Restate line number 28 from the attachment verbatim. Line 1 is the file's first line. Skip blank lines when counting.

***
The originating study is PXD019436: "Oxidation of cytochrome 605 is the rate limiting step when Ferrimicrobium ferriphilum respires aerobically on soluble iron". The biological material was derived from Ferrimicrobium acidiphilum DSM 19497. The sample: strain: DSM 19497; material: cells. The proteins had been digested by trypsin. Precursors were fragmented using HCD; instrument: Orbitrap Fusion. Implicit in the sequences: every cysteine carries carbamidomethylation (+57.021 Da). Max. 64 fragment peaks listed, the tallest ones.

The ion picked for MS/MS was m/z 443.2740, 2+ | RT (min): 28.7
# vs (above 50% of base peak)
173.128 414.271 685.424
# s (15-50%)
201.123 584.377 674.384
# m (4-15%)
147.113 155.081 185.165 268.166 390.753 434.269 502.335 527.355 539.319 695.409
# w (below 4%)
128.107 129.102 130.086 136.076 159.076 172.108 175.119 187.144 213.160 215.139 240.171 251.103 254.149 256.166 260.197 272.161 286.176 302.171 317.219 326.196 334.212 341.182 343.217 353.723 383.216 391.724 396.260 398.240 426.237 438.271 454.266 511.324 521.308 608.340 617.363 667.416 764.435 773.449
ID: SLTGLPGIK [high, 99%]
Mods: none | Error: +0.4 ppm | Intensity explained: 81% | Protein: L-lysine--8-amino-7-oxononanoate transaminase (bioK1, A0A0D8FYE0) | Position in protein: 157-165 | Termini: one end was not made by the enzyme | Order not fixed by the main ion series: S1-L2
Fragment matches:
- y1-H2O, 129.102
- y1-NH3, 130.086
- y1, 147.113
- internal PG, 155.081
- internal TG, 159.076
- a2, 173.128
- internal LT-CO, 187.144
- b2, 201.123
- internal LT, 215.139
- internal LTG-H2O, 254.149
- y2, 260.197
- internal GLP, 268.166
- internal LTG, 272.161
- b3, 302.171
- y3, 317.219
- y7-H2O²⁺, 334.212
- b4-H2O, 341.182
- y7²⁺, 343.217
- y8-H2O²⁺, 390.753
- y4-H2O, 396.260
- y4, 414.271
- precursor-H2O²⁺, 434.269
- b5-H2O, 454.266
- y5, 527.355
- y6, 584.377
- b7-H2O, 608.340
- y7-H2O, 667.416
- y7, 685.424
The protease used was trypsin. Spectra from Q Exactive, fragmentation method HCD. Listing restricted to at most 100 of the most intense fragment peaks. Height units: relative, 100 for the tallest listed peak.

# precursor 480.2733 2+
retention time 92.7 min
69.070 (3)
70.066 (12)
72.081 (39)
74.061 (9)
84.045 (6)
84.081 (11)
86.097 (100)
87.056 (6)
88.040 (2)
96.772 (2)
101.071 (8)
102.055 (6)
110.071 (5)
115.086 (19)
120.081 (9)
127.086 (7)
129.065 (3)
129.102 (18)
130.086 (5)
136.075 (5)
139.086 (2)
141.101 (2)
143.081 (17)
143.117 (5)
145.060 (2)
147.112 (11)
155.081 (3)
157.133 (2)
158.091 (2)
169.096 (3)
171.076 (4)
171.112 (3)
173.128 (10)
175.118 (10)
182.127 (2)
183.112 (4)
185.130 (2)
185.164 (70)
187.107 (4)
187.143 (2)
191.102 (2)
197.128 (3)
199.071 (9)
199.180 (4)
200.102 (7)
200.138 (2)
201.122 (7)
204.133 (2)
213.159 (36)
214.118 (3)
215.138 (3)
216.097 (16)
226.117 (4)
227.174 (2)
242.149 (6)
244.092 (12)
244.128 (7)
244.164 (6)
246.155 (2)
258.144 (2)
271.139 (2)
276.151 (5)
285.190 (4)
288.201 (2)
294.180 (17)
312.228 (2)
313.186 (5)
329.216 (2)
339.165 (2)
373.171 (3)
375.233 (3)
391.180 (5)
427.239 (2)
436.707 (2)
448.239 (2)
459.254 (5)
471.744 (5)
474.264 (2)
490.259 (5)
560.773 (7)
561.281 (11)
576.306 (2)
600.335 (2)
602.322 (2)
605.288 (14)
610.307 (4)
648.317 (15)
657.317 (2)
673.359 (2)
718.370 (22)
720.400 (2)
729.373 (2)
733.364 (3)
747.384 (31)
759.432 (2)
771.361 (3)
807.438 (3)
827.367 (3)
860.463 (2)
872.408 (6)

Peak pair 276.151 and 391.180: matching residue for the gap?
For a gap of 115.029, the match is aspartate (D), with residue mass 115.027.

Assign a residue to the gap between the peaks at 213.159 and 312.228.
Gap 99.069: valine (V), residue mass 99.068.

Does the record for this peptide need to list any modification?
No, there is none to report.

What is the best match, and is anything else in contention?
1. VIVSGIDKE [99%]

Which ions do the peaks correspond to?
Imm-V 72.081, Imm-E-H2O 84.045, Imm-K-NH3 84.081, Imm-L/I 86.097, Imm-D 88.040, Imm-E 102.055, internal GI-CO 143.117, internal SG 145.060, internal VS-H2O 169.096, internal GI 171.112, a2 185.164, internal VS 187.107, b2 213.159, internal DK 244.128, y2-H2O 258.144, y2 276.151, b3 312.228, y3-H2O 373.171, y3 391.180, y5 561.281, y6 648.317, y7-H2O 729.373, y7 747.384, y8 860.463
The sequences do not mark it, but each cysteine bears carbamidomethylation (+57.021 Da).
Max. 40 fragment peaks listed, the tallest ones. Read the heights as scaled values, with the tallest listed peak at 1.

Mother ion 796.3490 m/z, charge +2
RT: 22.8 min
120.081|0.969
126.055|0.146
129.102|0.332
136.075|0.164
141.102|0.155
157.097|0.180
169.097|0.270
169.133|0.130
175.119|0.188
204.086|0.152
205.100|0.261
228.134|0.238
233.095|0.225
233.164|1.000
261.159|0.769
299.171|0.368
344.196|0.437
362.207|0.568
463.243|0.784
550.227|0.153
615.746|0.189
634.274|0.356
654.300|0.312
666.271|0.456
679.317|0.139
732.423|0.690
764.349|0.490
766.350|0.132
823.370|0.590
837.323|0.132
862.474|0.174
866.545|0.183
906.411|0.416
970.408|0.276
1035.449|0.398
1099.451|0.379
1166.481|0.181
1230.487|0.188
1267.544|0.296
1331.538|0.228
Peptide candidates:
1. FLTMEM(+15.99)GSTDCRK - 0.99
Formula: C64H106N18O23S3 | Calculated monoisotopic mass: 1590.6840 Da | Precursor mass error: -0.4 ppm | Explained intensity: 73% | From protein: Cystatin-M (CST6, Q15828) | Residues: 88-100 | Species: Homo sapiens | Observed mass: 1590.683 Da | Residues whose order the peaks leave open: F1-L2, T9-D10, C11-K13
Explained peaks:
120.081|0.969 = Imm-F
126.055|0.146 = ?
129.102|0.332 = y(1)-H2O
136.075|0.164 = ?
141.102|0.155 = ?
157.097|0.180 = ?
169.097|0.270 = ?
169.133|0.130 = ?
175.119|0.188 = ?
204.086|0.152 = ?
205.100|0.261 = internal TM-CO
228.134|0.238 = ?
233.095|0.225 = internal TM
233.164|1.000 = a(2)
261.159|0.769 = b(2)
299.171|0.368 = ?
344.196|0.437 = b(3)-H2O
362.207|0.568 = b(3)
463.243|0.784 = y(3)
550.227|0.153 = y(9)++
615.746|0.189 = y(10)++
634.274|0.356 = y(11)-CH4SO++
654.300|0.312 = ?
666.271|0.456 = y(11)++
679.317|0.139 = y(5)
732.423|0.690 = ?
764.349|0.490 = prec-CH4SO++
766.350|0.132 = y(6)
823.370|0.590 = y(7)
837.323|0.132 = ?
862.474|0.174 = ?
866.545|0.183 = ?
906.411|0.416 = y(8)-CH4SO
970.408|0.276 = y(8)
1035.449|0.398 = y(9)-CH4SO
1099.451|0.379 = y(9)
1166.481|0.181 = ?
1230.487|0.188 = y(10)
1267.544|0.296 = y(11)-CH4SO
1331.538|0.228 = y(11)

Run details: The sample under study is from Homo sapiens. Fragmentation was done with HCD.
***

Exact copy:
- y3, 317.219